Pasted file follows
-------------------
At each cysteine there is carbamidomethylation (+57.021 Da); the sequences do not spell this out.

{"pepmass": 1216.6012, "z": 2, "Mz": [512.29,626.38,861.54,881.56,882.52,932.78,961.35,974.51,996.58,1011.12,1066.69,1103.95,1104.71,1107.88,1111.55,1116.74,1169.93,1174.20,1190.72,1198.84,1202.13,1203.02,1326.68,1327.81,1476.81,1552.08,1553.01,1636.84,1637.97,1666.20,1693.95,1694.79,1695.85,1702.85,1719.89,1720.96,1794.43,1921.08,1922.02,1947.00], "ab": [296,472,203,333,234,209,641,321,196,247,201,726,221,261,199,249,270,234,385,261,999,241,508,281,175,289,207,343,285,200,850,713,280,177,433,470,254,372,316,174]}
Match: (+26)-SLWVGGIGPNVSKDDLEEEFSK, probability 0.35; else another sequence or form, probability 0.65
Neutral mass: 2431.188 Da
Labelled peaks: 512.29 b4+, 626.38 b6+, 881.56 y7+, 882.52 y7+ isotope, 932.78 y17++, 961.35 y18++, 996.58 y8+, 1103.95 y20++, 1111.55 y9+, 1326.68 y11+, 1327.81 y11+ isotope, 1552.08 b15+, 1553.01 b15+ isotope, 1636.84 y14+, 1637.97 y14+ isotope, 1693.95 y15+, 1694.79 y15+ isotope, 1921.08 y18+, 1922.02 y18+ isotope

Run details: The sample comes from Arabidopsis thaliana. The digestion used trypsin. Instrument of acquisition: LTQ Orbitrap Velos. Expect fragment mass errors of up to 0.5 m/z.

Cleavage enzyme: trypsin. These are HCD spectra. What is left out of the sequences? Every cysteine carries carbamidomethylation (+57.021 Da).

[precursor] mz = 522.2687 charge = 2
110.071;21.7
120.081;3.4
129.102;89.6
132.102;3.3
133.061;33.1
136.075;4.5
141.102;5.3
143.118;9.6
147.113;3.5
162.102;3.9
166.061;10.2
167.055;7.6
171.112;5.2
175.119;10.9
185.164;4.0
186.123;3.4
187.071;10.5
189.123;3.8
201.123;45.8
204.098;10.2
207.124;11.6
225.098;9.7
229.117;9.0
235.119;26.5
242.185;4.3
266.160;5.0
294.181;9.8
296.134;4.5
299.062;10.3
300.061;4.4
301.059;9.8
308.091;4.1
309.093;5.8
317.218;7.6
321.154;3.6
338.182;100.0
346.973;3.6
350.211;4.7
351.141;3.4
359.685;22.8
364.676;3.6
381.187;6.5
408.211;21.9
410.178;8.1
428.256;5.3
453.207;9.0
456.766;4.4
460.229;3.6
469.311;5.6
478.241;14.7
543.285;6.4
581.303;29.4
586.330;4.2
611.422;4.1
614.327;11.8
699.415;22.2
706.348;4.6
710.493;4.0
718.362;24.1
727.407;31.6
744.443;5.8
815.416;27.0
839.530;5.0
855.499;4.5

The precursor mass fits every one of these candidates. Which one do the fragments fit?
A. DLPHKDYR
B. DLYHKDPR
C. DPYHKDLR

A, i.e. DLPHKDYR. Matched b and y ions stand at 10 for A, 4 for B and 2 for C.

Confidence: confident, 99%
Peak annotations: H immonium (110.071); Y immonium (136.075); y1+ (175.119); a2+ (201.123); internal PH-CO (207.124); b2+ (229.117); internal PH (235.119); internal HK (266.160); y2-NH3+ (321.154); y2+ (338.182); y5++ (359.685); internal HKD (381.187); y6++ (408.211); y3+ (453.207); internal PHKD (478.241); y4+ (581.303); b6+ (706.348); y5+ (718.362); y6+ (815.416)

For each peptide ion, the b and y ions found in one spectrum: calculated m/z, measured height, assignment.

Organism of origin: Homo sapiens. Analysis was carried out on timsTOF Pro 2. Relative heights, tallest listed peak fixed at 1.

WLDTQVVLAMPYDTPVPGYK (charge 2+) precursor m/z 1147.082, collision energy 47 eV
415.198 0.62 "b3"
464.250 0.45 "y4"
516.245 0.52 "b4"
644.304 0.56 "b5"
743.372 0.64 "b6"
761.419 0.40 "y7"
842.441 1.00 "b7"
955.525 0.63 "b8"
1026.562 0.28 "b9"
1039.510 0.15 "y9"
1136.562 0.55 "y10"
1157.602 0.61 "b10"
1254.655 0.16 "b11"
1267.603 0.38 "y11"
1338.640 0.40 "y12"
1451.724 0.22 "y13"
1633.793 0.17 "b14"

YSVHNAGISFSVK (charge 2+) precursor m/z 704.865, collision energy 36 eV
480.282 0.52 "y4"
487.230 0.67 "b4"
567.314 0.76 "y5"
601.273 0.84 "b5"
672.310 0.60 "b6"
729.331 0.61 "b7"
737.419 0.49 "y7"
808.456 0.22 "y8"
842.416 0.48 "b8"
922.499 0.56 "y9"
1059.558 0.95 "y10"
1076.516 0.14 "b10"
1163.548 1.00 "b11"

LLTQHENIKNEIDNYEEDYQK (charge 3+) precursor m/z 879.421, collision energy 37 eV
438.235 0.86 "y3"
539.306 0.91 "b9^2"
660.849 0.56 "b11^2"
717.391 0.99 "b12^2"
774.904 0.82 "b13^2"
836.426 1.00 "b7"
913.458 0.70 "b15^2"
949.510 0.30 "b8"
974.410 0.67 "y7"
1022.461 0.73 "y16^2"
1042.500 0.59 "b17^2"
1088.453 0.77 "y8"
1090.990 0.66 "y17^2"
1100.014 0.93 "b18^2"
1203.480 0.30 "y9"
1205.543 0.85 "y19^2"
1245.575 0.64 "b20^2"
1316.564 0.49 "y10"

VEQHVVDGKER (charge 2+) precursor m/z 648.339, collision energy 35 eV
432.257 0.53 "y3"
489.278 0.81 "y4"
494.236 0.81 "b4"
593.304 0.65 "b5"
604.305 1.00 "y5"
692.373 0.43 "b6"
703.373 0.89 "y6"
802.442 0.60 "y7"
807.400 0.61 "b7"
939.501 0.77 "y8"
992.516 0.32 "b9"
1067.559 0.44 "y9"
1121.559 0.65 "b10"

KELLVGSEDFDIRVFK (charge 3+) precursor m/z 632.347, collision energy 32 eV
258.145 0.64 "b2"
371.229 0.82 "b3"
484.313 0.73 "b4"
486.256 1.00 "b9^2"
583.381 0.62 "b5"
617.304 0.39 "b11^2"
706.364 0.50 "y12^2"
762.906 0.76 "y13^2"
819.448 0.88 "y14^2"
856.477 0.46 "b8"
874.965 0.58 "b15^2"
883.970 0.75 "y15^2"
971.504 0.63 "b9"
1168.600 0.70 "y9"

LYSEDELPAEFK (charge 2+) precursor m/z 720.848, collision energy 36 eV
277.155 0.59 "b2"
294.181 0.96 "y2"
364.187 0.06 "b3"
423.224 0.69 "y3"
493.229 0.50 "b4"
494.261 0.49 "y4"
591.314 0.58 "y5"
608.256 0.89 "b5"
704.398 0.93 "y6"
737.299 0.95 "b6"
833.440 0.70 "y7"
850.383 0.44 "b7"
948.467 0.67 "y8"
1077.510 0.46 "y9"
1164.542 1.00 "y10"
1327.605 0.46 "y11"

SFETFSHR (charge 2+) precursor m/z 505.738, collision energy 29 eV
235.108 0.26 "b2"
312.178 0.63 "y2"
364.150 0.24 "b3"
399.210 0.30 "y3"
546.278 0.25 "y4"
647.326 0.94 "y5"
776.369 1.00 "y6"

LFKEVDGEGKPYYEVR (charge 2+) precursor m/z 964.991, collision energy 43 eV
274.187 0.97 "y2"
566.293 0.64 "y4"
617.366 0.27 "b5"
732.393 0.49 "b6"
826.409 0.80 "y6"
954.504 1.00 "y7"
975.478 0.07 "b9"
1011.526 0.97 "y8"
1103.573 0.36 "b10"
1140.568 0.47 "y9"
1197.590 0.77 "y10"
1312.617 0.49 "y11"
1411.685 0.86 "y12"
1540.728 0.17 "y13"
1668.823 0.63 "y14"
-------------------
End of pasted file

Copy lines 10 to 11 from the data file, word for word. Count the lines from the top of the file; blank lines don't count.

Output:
120.081;3.4
129.102;89.6